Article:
- Philosophical Abstracts
AMERICAN CATHOLIC PHILOSOPHICAL QUARTERLY Vol. 94, No. 1, Winter 2020
What Newman Can Give Catholic Philosophers Today, JOHN F. CROSBY
In this article, the author explains various points of contact between Newman and the Catholic philosophical tradition. He begins with Newman's personalism as it is found in the Grammar of Assent, especially in the distinction between notional and real assent, and in the distinction between formal and informal inference. Then the author proceeds to Newman's personalism as it is found in his teaching on conscience and on doctrinal development. The author then considers Newman as protophenomenologist moral and intellectual virtue in The Idea of a University.
"Real" and "Notional" in Newman's Thought, KEITH BEAUMONT
Newman's constant preoccupation with "connectedness" leads him to explore and to insist upon the importance of the relationship between the "notional" and the "real," and therefore of that between theology and philosophy, on the one hand, and spirituality (in the sense of lived spiritual experience) and morality or ethics, on the other. This paper explores Newman's expression of these ideas, first in his sermons and theological writings, and finally in the more philosophical context of the Grammar of Assent.
The Heart in Newman's Thought, ROBERT E. WOOD
Newman's view of the heart corresponds with the recent Catechism of the Catholic Church. His motto, Cor ad cor loquitur, exhibits his central religious preoccupation. There are three factors involved in religious existence: intellectual apprehension, emotional realization, and moral action. The center, located in the heart, is typically considered secondary: clear conception and moral action are all that is required. For Newman, this is truncated religion, for [End Page 643] religion has its deepest root in the heart. Here is where he considers conscience. Like taste and common sense, it is an intellectual virtue; but unlike the former, it is always emotional. It is a privileged place of relation to God, the Supreme Judge. A peculiar set of emotional matters cluster around this relation. It plays in relation to the work of intellect as theology in relation to devotion. This exhibits an instance of the larger relation between notional and real assent. The latter deals with concrete matters and is a relation of "the whole person." Its aim is to realize what we already accept. That may occur organically through experience, but it can also be invoked meditatively in solitude. Imagination is the chief vehicle of that realization.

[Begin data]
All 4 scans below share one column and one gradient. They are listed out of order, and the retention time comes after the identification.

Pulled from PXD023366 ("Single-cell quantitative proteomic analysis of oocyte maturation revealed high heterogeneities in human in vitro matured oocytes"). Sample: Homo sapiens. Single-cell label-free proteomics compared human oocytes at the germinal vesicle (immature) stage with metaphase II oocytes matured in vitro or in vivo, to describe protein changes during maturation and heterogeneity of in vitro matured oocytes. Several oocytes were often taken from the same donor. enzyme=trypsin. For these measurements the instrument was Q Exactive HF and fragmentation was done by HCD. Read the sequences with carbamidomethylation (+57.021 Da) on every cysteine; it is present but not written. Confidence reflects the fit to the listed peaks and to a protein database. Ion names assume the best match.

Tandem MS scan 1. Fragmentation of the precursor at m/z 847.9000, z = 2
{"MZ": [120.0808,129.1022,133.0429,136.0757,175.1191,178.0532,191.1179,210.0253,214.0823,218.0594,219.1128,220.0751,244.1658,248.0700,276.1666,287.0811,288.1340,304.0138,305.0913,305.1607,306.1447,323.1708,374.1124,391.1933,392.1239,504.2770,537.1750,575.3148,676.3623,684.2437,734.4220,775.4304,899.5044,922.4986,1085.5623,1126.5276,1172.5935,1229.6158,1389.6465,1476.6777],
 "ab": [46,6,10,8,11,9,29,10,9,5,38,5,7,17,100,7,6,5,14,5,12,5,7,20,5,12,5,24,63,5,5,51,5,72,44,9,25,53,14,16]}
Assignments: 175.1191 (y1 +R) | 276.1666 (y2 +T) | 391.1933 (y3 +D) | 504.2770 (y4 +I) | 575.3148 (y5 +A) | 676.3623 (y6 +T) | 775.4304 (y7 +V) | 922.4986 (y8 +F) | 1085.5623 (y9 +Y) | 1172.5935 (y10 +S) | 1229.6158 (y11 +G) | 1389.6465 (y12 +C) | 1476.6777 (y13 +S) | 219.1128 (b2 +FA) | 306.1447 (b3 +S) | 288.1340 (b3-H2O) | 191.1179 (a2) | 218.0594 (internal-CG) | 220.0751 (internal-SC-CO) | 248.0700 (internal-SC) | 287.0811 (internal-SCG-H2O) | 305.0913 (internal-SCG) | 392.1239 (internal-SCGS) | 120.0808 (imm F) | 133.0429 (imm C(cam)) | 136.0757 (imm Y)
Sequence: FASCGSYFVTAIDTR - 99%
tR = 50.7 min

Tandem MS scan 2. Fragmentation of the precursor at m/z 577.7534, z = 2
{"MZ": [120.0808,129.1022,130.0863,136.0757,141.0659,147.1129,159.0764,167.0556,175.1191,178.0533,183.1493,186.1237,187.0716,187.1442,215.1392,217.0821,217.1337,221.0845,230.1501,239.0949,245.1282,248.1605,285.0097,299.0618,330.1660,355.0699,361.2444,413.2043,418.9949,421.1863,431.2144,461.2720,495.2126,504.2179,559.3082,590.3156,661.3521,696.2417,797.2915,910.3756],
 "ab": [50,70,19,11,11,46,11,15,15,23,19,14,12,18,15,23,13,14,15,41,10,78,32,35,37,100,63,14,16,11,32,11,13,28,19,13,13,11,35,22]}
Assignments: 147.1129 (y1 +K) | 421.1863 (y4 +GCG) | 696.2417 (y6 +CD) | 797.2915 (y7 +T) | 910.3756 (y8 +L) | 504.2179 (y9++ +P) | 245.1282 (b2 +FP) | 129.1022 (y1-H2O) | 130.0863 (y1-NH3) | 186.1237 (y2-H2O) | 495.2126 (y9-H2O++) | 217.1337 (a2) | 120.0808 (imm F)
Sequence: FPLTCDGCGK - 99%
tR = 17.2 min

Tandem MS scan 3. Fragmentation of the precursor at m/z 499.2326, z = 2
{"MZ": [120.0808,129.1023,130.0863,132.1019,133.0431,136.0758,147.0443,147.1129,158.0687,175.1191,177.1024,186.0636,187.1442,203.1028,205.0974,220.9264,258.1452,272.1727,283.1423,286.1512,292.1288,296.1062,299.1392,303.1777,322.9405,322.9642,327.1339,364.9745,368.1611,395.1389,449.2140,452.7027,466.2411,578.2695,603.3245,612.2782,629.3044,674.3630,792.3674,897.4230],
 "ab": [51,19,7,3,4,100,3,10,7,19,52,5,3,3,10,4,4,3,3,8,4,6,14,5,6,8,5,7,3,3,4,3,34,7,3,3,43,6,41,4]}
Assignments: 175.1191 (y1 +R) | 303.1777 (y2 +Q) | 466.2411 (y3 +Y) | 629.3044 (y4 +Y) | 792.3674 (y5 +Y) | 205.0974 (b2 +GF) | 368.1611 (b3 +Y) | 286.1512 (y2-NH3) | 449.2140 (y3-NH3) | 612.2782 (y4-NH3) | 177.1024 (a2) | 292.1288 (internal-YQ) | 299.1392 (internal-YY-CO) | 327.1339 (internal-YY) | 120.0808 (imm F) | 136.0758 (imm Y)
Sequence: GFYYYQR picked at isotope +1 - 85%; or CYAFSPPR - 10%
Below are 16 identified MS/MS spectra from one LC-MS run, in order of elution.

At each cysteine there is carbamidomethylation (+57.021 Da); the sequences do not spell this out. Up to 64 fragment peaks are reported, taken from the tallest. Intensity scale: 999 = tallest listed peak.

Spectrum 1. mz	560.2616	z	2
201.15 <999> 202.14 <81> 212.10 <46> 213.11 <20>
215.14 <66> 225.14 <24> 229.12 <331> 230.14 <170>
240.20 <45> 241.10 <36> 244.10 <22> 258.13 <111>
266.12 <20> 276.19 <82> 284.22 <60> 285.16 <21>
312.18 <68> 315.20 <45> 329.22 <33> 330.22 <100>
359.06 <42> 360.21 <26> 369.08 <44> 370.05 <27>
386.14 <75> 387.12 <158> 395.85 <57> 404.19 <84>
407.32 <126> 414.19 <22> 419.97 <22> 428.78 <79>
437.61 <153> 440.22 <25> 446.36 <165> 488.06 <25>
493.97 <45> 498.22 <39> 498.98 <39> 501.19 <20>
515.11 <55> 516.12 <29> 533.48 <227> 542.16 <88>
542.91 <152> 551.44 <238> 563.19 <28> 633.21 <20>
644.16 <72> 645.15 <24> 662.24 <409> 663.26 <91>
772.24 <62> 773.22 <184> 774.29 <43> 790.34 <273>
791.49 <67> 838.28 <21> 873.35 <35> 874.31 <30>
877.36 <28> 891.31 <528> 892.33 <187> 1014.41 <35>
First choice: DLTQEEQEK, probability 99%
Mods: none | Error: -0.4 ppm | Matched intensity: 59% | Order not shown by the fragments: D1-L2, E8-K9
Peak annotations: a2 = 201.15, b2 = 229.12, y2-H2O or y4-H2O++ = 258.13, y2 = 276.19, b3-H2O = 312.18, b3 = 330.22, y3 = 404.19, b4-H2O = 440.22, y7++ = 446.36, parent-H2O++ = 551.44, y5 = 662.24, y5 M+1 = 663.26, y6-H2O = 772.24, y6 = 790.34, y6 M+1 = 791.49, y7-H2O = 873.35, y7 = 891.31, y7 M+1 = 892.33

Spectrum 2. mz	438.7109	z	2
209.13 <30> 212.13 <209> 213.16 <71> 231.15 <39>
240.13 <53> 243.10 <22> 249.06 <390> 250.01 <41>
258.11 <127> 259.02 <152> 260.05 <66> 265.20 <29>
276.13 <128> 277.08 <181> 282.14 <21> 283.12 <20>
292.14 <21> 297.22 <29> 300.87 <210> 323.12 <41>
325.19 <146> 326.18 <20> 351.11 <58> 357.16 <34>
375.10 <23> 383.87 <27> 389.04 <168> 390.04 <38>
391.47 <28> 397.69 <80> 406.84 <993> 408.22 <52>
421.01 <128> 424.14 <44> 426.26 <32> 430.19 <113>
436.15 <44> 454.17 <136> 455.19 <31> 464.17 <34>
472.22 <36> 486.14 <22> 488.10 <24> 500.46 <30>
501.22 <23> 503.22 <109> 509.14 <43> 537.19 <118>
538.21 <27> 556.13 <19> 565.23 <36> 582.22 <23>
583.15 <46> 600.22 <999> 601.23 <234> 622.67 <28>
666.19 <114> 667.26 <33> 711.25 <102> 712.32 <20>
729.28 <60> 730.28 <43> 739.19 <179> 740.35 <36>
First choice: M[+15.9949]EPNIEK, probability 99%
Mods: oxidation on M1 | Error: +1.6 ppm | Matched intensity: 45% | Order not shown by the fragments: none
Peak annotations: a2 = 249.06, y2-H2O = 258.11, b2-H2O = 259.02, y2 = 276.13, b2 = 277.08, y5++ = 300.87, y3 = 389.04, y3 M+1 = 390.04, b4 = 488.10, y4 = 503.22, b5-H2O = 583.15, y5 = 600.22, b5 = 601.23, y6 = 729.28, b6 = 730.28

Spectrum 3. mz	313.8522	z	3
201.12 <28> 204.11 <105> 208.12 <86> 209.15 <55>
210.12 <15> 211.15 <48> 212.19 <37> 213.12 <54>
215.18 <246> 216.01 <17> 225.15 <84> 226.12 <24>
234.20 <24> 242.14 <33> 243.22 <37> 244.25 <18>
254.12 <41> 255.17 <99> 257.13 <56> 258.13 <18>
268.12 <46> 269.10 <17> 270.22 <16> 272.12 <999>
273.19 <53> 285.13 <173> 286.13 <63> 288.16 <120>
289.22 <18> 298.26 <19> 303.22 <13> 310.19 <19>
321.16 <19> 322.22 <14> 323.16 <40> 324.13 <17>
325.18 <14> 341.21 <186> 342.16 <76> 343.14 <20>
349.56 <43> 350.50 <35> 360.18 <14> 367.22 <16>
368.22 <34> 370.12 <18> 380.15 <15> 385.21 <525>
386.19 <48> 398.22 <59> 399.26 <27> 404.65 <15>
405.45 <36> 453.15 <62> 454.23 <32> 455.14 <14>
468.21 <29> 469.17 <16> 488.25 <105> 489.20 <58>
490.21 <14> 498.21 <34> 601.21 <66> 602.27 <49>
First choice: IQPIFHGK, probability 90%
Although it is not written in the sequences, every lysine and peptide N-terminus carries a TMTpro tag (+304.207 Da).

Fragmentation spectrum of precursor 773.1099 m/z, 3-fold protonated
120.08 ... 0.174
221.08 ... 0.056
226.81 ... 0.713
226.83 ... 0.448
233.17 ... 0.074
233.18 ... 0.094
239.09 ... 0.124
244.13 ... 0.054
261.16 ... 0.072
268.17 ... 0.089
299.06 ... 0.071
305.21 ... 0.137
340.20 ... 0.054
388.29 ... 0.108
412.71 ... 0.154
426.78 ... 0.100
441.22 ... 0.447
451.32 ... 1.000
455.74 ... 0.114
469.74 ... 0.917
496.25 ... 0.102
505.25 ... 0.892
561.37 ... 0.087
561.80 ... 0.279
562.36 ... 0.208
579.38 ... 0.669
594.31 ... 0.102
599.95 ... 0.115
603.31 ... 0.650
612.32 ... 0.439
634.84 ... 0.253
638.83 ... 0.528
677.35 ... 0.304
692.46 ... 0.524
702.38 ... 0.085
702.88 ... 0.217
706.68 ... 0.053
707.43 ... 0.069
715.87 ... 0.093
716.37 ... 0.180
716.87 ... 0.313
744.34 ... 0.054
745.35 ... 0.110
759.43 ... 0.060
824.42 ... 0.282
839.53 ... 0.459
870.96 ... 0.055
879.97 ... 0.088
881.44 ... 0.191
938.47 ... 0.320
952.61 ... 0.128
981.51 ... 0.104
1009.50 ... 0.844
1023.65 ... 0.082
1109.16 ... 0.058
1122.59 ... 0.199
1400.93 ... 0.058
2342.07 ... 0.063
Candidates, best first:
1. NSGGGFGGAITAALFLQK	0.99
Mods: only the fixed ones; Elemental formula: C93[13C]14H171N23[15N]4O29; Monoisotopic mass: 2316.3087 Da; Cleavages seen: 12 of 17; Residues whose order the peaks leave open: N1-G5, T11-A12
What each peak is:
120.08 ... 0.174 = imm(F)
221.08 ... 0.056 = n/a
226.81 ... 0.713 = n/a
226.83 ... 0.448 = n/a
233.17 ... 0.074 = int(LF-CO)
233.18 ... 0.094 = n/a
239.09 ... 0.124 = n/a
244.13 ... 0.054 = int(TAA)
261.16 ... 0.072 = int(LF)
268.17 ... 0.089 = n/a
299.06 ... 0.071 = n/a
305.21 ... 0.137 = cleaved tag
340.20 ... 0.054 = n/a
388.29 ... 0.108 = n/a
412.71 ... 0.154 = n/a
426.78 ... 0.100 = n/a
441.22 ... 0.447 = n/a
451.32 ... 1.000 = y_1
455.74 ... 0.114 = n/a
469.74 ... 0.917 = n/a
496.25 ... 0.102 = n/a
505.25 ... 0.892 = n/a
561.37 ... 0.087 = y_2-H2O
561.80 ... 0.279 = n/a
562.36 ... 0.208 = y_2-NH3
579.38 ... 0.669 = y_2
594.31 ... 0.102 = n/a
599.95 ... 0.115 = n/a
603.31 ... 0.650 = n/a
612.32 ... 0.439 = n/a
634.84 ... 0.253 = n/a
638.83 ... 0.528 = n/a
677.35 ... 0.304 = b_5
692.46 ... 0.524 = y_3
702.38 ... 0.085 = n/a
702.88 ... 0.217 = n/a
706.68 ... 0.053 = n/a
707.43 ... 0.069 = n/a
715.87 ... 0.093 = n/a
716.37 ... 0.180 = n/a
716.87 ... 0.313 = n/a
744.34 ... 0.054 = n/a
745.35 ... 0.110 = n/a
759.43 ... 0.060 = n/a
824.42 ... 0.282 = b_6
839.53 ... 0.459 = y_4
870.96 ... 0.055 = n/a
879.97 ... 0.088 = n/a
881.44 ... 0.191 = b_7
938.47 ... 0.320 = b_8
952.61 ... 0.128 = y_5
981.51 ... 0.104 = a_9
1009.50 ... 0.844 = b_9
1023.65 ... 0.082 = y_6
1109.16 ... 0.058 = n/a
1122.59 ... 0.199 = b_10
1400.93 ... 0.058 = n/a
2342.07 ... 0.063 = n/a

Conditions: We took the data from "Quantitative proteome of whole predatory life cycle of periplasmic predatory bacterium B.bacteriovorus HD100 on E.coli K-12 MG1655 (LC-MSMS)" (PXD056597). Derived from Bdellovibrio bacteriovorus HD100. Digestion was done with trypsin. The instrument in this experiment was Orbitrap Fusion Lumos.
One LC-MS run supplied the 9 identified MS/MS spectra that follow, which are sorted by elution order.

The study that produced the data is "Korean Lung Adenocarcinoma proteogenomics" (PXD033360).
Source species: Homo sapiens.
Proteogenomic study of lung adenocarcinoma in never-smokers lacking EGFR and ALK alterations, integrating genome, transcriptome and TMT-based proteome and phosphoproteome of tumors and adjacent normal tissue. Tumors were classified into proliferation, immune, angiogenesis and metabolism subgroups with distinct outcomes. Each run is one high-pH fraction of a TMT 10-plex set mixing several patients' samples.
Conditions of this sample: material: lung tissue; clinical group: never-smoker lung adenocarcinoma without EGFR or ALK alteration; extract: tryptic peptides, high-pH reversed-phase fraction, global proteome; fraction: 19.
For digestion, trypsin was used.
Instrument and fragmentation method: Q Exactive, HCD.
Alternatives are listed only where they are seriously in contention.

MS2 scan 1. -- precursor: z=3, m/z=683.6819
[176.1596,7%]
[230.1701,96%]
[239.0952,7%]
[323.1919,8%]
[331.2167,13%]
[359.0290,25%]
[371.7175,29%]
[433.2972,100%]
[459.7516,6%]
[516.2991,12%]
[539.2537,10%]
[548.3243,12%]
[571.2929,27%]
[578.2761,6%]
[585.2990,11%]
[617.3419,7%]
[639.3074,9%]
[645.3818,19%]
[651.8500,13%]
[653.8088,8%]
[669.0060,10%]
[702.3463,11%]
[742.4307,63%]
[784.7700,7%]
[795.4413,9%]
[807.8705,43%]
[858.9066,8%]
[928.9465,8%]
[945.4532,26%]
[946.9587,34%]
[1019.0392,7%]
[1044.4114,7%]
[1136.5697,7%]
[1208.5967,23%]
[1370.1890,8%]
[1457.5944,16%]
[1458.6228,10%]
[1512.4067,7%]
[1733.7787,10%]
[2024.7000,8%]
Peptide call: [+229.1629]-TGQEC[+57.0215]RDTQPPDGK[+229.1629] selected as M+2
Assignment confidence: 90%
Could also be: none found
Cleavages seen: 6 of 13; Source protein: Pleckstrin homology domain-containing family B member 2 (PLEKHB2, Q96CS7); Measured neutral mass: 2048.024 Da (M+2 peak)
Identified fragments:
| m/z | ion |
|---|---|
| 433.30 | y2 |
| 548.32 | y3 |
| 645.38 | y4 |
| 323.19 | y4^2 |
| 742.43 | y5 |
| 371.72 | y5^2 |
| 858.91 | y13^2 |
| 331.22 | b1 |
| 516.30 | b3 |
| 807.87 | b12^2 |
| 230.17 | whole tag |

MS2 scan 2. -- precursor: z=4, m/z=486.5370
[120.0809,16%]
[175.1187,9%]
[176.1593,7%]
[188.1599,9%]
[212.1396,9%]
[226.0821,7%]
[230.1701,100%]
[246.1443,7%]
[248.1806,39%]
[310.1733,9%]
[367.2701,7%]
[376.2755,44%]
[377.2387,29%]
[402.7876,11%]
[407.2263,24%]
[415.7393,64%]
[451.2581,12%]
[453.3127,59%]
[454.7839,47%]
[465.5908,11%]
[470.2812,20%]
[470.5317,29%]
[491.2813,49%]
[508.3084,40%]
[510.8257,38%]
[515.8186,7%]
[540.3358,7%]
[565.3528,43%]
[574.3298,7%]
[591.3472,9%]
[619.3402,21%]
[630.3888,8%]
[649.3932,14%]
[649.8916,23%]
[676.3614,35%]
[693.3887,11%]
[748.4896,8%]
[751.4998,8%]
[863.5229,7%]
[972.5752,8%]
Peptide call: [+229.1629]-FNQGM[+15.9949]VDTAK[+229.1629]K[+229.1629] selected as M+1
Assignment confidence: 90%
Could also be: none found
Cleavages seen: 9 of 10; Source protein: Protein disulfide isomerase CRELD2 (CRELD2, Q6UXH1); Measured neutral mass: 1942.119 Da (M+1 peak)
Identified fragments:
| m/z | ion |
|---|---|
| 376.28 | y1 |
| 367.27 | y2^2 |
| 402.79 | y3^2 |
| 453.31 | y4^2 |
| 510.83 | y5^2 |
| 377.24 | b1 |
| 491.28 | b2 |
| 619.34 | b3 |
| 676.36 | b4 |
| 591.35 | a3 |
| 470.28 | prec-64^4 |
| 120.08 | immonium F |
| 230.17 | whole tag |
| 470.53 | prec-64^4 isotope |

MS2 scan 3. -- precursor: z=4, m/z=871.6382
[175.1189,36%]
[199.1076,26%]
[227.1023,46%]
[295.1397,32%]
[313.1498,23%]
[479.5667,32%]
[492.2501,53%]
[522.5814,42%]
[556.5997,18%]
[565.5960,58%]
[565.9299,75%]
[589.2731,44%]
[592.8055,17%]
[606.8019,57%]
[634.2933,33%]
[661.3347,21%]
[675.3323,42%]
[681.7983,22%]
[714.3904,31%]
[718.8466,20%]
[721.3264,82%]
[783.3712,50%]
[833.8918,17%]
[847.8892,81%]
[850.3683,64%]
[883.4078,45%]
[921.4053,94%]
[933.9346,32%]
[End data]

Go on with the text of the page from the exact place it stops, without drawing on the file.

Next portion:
St. John Henry Newman, Cardinal Matthew of Aquasparta, and Bl. John Duns Scotus on Knowledge, Assent, Faith, and Non-Evident Truths, TIMOTHY B. NOONE
While working on various medieval philosophers, the author has noticed an affinity between their remarks on the reasonableness of accepting propositions that are not matters of proof and strict deduction and St. John Henry Newman's remarks that we accept unconditionally and rightly everyday ordinary propositions without calibrating them to demonstrable arguments. In particular, Cardinal Matthew of Aquasparta and Blessed John Duns Scotus both claim there is a sense in which assent to everyday propositions is tantamount to knowledge (scientia), even though there is no adequate argumentation or demonstrative reasoning compelling us to assent to such propositions. Newman's distinction between notional and real apprehension of propositions, notional and real assents, and his insistence on the existence of real assents to propositions that are not necessarily proved, or in some cases provable, seem at first glance a case parallel to that of the medieval philosophers mentioned.
Aesthetic Rationality: Notes on an Affinity between Newman and Scotus, WILLIAM. A FRANK
Despite Newman's negligible direct familiarity with the works and thought of John Duns Scotus, there has been recent discussion of affinities between the two along a range of philosophical approaches and sensibilities. These notes introduce the thesis that both Scotus and Newman share a disposition to appeal to aesthetic rationality when it comes to asserting certain basic truths critical to Christian understanding. Recent Scotus studies have demonstrated the deep and pervasive presence of the aesthetic dimension in Duns Scotus's thought. In the latter half of this paper, the author argues for the importance of aesthetic rationality in understanding Newman's illative sense, which is perhaps his most...